SVHC CEO Tom Dee told board members that the new building would replace the current health center. “We’re excited to move ahead with this project critical for this region and our health system,” Dee said. “The current building in the Deerfield Valley is our old center, and it’s beyond its useful life.”
Jim Trimarchi, SVHC’s director of planning, said the new health center would be built about where the current Deerfield Valley Rescue building is located. Deerfield Valley Rescue has announced plans to purchase Frank Sprague’s former welding shop located on Stowe Hill Road, and renovate it as the rescue service’s new headquarters.
According to Trimarchi, construction at the current health center site made the most sense for SVHC and for their customers in the Deerfield Valley. “The site is pretty good in terms of layout and its location along route a hundred. This plan will allow us to build this new health center without losing operations at the old building (during construction).”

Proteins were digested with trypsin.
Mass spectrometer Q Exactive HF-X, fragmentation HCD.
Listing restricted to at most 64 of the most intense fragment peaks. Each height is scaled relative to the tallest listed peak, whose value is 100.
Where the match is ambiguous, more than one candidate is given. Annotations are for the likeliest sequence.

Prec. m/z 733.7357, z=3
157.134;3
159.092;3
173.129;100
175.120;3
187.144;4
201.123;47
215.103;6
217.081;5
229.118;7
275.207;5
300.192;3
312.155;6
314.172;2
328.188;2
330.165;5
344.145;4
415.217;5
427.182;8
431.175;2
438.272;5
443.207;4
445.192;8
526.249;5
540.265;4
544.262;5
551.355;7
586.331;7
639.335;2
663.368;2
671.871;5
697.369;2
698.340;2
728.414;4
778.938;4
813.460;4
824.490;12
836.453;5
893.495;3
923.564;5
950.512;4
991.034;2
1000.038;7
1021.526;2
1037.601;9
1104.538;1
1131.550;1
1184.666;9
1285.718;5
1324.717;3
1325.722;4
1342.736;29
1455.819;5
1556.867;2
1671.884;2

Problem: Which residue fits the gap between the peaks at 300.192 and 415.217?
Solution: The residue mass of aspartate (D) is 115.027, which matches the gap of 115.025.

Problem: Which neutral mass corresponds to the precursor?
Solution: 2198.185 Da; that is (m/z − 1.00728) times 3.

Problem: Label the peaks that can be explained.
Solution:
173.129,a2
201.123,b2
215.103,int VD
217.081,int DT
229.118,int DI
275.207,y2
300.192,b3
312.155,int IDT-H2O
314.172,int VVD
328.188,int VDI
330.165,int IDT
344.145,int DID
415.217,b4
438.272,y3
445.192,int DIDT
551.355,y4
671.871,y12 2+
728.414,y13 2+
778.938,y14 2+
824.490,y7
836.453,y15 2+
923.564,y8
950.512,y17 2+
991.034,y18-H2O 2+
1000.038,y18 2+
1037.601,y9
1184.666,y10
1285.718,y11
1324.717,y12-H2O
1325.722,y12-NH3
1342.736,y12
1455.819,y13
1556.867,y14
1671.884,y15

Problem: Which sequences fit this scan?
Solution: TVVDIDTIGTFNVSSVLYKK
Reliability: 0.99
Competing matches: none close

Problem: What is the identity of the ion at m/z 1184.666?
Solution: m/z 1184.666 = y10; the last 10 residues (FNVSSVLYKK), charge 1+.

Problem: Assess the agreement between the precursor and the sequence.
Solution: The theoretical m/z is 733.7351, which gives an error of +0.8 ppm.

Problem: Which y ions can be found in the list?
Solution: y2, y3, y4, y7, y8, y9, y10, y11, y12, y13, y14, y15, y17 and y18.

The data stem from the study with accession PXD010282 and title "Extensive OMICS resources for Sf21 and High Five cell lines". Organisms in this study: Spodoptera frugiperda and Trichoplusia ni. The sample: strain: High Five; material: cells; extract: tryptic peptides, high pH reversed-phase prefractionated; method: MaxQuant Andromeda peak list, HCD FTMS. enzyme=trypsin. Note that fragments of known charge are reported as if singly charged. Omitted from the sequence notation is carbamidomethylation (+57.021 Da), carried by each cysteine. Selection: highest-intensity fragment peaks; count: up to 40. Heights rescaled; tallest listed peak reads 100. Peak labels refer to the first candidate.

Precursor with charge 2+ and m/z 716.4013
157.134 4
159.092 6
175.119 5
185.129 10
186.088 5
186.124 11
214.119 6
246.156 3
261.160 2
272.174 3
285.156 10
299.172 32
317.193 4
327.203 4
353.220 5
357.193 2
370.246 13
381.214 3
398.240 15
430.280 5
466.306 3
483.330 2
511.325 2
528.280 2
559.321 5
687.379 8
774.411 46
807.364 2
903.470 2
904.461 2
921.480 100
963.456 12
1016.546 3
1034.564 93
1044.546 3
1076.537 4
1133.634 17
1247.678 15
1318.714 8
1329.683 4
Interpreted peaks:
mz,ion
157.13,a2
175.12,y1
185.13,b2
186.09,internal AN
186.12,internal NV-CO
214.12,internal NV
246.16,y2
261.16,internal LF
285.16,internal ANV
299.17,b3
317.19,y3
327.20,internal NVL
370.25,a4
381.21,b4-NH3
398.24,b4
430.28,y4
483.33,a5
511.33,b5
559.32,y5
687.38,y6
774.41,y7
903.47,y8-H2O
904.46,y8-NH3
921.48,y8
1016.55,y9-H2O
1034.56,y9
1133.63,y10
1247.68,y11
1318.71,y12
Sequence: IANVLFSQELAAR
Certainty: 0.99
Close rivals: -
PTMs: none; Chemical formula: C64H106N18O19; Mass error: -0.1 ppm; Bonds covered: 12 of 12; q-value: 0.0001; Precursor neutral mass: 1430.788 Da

Trimarchi said the construction site will be blocked off for safety, but the current health center will stay open until the project is completed. Once the new building is open for business, the old health center will be torn down.
The design of the 6,000-square-foot building will be similar to SVHC’s two other recent projects in Manchester and Pownal. Dee said the new building will include a convenient drop-off point for patients, exam rooms, an X-ray room, procedure room, and an ambulance bay for transfers. The space allows for expansion of services, Dee said, based on growth in the area.
“Will you be open on weekends?” asked board member Sara Fisher.
“We’re not open on weekends now, but that’s something we could look at based on the volume and needs of the area.” Dee went on to say, however, that it can be difficult to find weekend staffing.
Fisher also asked about the planned construction schedule. “If everything goes well in the permit process this winter,” Trimarchi said, “we hope to break ground in April or May. Then we’re looking at nine to 12 months to build – nine if everything goes perfectly, and 12 if something goes wrong. So we hope to be open by April 2019.”
Responding to a question from Wilmington Wastewater Plant Chief Operator John Lazelle, Trimarchi said SVHC was still debating whether it would use town sewer for the new building, or install a private septic system. “We’re looking at both options,” Trimarchi said. “A lot of it has to do with cost. There’s a cost to getting (sewer) over the hill. Septic might be quicker and less expensive. But we’re still exploring all the options.”